Planned Retirement of Culture Fund Executive Director Set for 2022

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Culture Fund of Zimbabwe Trust Board of Trustees are announcing that, effective second half of 2022, Farai Mpfunya, our founding Executive Director, is leaving to start the next chapter of his life of service to Culture, the Arts and development. Over the past 14 years, Farai has created a culture of mutual respect, collaboration, innovation and professionalism within Culture Fund, the Cultural and Creative sectors and the development community. 

We are saddened to see him leave but we are so grateful for his tireless efforts in helping build the Culture Fund from its inception in 2006.  Working alongside others, Farai envisioned and managed great institutional change for Zimbabwe’s creative ecosystem by creating robust systems and processes for good governance of Culture. 

Culture Fund’s vision was born out of the minds of key creative sector leaders who met at Chilo Gorge Safari Lodge, Chiredzi around 2003; envisioning an organisation capable of harnessing resource and hold them in trust for the benefit of a culture and creativity enriched society. The foundational phase benefited from solid financial and technical support from the Swedish International Development Agency (Sida); who bequeathed one million United States dollars to institutional development of the Culture Fund of Zimbabwe Trust. 

 

Farai’s legacy leaves a lasting impact on the creative sector. In its formative years (2004-2006) the Culture Fund focused its attention on raising funds for heritage, arts and culture in Zimbabwe and setting up the appropriate governance and operating systems to do so. Between 2010 and 2011, the organization adopted new strategic thrusts; infusing culture-dimensions into community-solutions for gender, HIV/AIDS, rights, and environmental issues. In 2012-2014 investments were made towards changing the cultural and creative industries landscape in Zimbabwe. The period 2015-2021 saw an evolved hybrid of sub-granting and innovative, consortia based Culture for Development programming under CultureIMPACTs, and Deepening the Foundations of Peace and Social Cohesion in Zimbabwe, DREAMS Innovation Challenge, CultureACTIONs, Culture at WORK Africa and CreativeACTIONs. New programming addressed intersection of arts, culture, commerce and development issues. 

 

“I am truly buoyed by where Culture Fund sits right now - a professional organisation with a big heart”, said Farai.  “In fact, it is the institutional maturity of the Trust that has helped me make this planned decision.  Regeneration and planned succession have always been embedded in the Culture Fund DNA. The Culture Fund Board of Trustees have had successful staggered successions since inception of the Trust. In view of global trends and disruptions shaping the post-COVID-19 era; our new Strategy Plan | New Era, New Technologies, New Pathways (2021-25) will intensify our governance-of-culture advocacy, influence and leadership while forging new ways of programming and diversifying our programme funding sources. Young African creatives and community-generated solutions will receive special attention in this new era. Culture Fund is poised to enter an exciting period in its history.  A committed Board of Trustees and a capability to recruit highly skilled team for the Secretariat will ensure continued success. I believe that now is the time to make room for renewed and boundless energy.”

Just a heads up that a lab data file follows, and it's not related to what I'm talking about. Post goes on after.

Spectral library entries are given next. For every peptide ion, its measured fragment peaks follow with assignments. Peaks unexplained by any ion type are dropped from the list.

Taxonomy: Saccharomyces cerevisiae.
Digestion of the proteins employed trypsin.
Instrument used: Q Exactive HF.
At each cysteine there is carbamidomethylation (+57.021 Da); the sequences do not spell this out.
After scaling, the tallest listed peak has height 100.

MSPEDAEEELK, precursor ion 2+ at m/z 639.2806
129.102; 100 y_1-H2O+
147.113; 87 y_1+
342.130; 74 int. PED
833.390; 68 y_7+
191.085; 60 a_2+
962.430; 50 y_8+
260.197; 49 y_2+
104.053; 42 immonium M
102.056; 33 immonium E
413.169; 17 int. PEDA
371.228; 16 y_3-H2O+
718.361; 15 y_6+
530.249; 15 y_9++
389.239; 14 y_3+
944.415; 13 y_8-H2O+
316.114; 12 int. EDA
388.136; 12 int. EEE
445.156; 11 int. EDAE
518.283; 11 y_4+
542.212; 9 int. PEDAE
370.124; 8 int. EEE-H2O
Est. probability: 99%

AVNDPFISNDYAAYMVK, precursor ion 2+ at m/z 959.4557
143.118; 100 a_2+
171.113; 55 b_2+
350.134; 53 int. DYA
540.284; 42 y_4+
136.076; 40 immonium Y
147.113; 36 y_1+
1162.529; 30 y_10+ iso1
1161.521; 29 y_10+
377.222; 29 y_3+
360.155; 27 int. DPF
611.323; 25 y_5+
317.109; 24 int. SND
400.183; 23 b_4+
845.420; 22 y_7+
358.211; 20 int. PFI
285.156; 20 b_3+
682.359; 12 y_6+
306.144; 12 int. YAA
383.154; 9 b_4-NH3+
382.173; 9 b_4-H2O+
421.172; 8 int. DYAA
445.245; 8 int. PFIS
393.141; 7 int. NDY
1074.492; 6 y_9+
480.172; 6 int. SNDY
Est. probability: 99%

The Culture Fund Board of Trustees will soon activate transitional support mechanisms for Farai’s departure; who will continue to lead the organisation until his successor is identified, recruited and properly initiated.

 

“Farai is a development and creative sector leader of high professional integrity and capacity. He has developed and led a committed team, who play an integral role in the everyday running of our successful not-for-profit organization,” said Cynthia Malaba, Chair of the Board of Trustees.  “We will miss Farai but he leaves Culture Fund in a very strong position for future growth and impacts. The Trust fully owns its premises and assets in Milton Park, Harare. We sincerely thank him for his vision, leadership and contribution.”

Programming Legacy

2020 at a glance

Operating environment

2020 was an extraordinary year. Culture Fund development projects and programmes were implemented within the context of the COVID-19 pandemic. The arts, cultural and creative sectors were impacted significantly. Spaces of operation and participation were closed, mobility of artists and cultural practitioners was restricted while capacities of community based partners to engage their constituencies was greatly limited. Other challenges emerged. The Zimbabwe economy was hard hit like many others around the world. Jobs and livelihoods were lost. Psycho-social stresses increased, especially in areas that were already fragile. Culture Fund CultureACTIONs project partners reported increased cases of Gender Based Violence and Child Marriages while CreativeACTIONs sub-grantees lamented over lost creative industry opportunities – and mental health strain. Our Culture at Work Africa project partners witnessed similar challenges and applauded the spirit of resilience across many African countries.